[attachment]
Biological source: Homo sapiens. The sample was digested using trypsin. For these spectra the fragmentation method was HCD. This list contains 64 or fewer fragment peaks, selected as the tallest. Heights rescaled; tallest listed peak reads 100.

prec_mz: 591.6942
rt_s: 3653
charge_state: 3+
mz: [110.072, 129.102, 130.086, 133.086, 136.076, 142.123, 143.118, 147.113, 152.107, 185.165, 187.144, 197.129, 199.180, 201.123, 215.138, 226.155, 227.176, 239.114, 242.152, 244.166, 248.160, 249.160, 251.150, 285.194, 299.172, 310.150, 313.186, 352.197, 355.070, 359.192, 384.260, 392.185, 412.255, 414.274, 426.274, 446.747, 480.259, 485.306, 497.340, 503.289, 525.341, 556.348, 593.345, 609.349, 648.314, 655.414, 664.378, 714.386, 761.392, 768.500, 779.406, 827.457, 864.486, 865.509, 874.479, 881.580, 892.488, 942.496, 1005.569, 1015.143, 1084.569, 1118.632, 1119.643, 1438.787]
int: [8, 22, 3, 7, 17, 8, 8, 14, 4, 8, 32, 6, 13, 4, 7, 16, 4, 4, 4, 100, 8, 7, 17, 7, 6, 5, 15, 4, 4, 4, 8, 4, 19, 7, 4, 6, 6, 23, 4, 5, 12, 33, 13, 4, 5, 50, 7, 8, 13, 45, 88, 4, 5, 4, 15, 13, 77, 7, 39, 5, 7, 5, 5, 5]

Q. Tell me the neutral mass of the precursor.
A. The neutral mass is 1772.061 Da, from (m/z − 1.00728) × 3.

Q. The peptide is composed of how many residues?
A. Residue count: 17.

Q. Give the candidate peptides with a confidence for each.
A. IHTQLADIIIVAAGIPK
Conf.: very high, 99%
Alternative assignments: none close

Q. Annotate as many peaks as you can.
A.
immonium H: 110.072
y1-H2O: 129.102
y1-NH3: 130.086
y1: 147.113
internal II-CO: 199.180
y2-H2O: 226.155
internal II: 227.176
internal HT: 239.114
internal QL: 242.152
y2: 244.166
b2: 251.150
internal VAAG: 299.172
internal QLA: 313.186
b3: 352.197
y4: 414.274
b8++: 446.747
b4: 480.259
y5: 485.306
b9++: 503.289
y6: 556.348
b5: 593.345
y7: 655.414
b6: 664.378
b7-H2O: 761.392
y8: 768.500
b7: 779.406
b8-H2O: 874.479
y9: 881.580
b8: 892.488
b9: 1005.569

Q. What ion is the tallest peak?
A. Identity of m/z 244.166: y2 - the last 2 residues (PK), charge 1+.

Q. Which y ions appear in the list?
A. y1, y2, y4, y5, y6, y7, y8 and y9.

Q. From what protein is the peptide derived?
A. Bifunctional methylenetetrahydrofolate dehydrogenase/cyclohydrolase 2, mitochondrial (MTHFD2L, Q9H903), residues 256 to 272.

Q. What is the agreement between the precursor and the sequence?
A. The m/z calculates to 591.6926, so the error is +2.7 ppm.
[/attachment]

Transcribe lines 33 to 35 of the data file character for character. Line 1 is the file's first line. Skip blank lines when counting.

b4: 480.259
y5: 485.306
b9++: 503.289